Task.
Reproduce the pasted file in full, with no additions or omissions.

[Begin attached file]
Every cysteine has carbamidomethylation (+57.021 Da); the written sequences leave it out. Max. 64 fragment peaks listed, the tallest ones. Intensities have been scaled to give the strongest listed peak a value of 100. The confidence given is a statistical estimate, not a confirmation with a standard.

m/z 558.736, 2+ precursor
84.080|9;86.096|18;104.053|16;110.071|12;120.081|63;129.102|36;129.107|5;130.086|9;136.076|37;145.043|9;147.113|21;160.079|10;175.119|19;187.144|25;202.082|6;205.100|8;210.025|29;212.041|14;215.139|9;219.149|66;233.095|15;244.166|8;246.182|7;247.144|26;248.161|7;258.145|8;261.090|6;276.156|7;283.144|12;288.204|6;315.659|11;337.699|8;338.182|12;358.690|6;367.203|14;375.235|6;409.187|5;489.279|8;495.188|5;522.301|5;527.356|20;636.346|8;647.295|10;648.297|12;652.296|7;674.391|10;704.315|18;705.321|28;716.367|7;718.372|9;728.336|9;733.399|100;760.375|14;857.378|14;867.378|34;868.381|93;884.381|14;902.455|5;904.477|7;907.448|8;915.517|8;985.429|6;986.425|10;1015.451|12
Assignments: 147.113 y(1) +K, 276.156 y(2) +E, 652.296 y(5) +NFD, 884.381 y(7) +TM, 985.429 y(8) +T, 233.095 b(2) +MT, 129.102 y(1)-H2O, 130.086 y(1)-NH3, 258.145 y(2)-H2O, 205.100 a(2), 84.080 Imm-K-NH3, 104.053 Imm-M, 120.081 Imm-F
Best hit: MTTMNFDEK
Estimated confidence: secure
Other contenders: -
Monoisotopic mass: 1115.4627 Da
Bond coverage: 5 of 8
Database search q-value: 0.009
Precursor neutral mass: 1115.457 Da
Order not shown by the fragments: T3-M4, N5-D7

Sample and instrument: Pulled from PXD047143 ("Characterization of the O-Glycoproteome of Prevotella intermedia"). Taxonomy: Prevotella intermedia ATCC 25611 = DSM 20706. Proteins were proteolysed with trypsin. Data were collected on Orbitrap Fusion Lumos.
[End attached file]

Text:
Every cysteine has carbamidomethylation (+57.021 Da); the written sequences leave it out. Max. 64 fragment peaks listed, the tallest ones. Intensities have been scaled to give the strongest listed peak a value of 100. The confidence given is a statistical estimate, not a confirmation with a standard.

m/z 558.736, 2+ precursor
84.080|9;86.096|18;104.053|16;110.071|12;120.081|63;129.102|36;129.107|5;130.086|9;136.076|37;145.043|9;147.113|21;160.079|10;175.119|19;187.144|25;202.082|6;205.100|8;210.025|29;212.041|14;215.139|9;219.149|66;233.095|15;244.166|8;246.182|7;247.144|26;248.161|7;258.145|8;261.090|6;276.156|7;283.144|12;288.204|6;315.659|11;337.699|8;338.182|12;358.690|6;367.203|14;375.235|6;409.187|5;489.279|8;495.188|5;522.301|5;527.356|20;636.346|8;647.295|10;648.297|12;652.296|7;674.391|10;704.315|18;705.321|28;716.367|7;718.372|9;728.336|9;733.399|100;760.375|14;857.378|14;867.378|34;868.381|93;884.381|14;902.455|5;904.477|7;907.448|8;915.517|8;985.429|6;986.425|10;1015.451|12
Assignments: 147.113 y(1) +K, 276.156 y(2) +E, 652.296 y(5) +NFD, 884.381 y(7) +TM, 985.429 y(8) +T, 233.095 b(2) +MT, 129.102 y(1)-H2O, 130.086 y(1)-NH3, 258.145 y(2)-H2O, 205.100 a(2), 84.080 Imm-K-NH3, 104.053 Imm-M, 120.081 Imm-F
Best hit: MTTMNFDEK
Estimated confidence: secure
Other contenders: -
Monoisotopic mass: 1115.4627 Da
Bond coverage: 5 of 8
Database search q-value: 0.009
Precursor neutral mass: 1115.457 Da
Order not shown by the fragments: T3-M4, N5-D7

Sample and instrument: Pulled from PXD047143 ("Characterization of the O-Glycoproteome of Prevotella intermedia"). Taxonomy: Prevotella intermedia ATCC 25611 = DSM 20706. Proteins were proteolysed with trypsin. Data were collected on Orbitrap Fusion Lumos.